Development of other microtubule-stabilizer families: the epothilones and their derivatives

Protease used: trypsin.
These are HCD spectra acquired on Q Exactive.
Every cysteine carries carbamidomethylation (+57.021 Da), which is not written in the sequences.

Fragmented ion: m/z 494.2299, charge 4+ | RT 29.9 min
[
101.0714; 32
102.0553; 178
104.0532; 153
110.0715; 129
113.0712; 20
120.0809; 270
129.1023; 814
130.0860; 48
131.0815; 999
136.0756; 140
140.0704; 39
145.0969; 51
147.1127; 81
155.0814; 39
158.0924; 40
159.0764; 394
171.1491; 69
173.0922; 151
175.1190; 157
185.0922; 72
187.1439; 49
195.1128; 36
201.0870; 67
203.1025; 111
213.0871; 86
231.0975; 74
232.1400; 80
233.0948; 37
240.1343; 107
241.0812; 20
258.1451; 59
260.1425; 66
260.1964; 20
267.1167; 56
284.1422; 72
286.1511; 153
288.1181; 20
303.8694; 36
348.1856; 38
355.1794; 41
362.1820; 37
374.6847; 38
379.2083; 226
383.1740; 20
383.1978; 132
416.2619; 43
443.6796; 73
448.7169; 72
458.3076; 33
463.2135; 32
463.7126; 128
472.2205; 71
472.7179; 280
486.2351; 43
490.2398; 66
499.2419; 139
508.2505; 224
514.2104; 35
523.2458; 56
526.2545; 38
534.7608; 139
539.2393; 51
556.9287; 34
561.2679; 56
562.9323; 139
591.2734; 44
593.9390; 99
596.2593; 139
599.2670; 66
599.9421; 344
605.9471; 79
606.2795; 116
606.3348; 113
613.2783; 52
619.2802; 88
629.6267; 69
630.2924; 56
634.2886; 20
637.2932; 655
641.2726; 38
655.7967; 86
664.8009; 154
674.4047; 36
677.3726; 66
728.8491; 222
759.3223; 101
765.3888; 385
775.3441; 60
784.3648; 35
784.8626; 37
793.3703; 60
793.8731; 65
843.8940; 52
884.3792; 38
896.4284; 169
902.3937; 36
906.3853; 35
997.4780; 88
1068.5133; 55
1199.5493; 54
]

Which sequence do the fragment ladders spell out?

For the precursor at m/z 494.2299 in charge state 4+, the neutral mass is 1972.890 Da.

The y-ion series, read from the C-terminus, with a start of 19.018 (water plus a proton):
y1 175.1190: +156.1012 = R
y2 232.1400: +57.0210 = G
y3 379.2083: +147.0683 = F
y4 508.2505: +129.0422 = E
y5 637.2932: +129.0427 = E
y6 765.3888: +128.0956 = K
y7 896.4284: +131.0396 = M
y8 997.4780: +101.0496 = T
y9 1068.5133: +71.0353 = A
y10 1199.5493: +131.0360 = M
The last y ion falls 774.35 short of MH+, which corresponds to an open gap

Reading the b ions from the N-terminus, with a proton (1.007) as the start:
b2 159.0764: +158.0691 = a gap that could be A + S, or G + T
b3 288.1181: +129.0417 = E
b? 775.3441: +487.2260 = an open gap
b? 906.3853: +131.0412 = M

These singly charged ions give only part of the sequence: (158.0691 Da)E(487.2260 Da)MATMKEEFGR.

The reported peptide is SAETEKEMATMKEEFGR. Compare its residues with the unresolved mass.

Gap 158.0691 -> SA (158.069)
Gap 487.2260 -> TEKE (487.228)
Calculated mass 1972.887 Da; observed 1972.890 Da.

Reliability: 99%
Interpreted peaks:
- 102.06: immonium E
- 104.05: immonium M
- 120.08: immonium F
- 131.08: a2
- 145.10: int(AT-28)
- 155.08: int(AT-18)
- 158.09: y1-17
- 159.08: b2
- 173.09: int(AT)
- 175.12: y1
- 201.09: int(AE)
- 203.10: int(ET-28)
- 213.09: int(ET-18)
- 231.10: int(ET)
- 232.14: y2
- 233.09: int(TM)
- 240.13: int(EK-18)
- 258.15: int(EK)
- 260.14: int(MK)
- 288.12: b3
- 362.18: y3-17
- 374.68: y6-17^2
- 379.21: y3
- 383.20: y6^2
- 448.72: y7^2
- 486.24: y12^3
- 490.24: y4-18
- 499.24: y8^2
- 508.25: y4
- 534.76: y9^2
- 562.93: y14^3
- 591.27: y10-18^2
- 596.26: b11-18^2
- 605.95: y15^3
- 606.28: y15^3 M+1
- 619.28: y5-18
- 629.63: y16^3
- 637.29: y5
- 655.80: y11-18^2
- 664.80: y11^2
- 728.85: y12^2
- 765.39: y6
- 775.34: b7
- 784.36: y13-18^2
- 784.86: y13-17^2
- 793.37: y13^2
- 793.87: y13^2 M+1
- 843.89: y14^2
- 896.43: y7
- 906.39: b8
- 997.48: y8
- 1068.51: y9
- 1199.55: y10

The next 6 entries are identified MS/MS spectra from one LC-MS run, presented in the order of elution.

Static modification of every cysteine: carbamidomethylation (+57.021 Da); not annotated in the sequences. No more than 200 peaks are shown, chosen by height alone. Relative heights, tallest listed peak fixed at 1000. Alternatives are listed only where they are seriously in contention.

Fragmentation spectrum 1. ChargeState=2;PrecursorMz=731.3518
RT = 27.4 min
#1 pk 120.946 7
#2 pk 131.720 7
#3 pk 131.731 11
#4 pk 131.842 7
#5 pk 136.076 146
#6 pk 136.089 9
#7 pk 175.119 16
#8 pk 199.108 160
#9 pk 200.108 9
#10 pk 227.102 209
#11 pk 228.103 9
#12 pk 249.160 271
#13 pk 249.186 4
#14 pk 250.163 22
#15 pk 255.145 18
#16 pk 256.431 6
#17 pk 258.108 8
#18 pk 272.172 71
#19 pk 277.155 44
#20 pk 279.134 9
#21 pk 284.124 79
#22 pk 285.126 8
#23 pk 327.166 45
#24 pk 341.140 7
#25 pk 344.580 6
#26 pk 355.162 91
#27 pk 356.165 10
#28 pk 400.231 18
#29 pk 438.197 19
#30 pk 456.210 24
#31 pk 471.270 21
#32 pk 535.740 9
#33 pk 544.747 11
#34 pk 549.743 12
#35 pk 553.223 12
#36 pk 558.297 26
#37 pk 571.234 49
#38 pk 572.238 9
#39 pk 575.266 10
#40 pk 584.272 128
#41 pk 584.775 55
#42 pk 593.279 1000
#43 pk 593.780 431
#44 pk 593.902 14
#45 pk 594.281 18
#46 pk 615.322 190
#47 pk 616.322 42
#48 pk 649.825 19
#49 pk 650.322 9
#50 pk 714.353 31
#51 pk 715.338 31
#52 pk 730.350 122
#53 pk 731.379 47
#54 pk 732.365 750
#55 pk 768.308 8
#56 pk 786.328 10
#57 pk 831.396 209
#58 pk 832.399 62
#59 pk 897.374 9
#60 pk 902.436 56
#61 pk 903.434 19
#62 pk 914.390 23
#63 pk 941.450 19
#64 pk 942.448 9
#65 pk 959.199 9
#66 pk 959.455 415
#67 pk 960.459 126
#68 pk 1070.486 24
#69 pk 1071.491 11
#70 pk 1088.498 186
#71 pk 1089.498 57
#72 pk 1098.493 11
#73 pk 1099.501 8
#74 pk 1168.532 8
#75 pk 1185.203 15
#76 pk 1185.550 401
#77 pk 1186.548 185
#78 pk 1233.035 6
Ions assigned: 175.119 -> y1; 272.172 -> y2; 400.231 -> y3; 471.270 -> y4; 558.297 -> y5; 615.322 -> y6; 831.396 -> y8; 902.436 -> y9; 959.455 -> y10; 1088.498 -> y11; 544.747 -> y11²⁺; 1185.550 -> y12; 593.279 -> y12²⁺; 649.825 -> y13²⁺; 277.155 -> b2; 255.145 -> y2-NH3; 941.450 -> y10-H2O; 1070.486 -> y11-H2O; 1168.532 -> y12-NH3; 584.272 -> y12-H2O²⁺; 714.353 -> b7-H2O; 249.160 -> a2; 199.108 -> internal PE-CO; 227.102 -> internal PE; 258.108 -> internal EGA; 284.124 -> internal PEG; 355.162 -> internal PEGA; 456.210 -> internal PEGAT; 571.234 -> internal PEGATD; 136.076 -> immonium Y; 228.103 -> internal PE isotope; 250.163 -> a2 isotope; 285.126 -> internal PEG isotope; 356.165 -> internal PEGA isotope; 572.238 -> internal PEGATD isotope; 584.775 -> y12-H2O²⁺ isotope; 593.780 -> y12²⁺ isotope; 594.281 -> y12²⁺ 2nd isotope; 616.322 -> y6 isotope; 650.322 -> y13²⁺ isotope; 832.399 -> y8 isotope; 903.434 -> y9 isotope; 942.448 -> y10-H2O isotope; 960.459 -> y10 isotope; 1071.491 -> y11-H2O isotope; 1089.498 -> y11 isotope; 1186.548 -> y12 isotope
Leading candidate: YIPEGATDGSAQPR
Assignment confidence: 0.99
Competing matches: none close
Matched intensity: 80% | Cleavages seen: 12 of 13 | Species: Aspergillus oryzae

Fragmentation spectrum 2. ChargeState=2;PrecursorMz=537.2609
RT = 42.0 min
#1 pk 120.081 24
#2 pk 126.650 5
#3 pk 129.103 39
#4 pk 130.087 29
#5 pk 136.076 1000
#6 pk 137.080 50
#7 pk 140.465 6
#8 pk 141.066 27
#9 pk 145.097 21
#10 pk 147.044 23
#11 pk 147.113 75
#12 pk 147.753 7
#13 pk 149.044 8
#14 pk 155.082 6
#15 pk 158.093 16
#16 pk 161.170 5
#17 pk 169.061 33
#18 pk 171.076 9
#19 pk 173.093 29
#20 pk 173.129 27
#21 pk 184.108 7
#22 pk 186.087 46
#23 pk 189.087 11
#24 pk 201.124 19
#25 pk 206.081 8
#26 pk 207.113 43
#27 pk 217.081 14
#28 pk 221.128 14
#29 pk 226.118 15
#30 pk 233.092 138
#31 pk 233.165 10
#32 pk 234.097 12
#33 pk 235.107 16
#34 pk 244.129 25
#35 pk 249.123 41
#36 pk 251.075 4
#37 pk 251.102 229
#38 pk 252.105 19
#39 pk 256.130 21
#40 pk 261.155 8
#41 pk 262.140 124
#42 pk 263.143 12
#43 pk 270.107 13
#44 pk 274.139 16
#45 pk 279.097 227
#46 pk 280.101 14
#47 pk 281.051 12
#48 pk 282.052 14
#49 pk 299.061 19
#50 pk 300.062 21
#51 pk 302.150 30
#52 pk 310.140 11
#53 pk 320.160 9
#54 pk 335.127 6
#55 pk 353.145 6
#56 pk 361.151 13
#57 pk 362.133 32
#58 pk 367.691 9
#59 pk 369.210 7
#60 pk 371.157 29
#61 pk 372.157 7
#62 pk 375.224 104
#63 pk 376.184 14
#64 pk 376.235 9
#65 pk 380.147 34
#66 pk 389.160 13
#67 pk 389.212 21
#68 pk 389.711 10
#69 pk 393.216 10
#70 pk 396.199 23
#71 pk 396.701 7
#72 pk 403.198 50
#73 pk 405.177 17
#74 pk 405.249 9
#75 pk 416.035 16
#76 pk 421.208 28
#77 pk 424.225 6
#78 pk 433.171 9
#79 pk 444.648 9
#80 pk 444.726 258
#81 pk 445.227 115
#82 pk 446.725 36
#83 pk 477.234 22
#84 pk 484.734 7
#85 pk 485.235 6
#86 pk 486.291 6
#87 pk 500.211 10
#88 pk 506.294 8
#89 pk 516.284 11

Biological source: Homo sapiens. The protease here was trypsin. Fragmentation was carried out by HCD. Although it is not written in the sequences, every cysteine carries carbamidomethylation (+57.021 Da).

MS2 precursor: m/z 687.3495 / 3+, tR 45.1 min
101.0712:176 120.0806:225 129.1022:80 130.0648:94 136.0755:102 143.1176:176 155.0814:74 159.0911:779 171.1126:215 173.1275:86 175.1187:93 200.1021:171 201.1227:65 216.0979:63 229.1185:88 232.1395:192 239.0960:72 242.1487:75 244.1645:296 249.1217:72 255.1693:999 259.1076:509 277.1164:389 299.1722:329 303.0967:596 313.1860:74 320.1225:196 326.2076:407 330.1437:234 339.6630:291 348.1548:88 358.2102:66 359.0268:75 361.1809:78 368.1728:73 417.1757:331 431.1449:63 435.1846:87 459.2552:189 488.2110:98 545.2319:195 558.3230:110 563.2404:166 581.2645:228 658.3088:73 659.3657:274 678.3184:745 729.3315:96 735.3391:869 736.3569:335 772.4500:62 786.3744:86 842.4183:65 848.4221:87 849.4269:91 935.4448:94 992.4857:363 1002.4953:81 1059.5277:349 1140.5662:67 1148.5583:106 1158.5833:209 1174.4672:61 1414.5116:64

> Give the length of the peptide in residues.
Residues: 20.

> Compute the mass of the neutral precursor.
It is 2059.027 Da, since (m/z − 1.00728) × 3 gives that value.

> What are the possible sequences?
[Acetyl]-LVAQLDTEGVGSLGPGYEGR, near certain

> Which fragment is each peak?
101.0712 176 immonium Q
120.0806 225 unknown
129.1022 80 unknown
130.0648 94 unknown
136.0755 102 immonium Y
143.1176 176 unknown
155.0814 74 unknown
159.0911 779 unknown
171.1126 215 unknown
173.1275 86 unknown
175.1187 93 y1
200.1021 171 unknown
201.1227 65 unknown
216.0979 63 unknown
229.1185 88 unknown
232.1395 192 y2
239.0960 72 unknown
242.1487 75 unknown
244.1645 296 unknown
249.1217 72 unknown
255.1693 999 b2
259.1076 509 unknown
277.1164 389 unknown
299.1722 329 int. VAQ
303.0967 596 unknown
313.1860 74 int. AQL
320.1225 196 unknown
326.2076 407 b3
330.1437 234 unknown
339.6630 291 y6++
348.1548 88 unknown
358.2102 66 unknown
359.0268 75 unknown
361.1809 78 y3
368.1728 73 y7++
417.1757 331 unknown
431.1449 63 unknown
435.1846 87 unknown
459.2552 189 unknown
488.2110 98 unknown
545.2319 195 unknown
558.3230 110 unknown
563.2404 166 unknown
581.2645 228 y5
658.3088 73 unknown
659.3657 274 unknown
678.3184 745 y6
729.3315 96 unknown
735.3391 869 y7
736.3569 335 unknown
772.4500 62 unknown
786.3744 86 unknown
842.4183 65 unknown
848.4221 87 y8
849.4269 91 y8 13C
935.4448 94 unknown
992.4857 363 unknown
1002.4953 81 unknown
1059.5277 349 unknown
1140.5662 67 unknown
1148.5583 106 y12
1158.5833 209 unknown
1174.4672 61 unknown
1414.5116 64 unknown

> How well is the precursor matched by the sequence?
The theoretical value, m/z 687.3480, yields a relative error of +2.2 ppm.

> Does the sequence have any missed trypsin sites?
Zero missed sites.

Chemotherapy is the mainstay of treatment for numerous cancer types, but resistance to chemotherapy remains a major clinical issue and is one of the driving influences underlying the development of new anticancer medications. One of the most important classes of chemotherapy agents is the taxanes, which target the cytoskeleton and spindle apparatus of tumor cells by binding to the microtubules, thereby disrupting key cellular mechanisms, including mitosis. Taxane resistance, however, limits treatment options and creates a major challenge for clinicians. Ongoing research has identified several newer classes of microtubule-targeting chemotherapies that may retain activity despite clinical resistance to taxanes. Among these classes, the epothilones have been studied most extensively in the clinical setting. Like taxanes, epothilones stabilize microtubulin turnover, and they have properties favoring their development as anticancer agents. The most clinically advanced epothilone analog is ixabepilone, which is currently the only approved epothilone derivative. Ixabepilone is indicated for the treatment of metastatic or locally advanced breast cancer in combination with capecitabine after failure of an anthracycline and a taxane, or as monotherapy after failure of an anthracycline, a taxane, and capecitabine. In phase II and III trials, ixabepilone showed efficacy in several patient subgroups and in various stages of breast cancer. Common adverse reactions include peripheral sensory neuropathy and asthenia. This paper will discuss the preclinical and clinical development of epothilones and their derivatives across a variety of cancer types.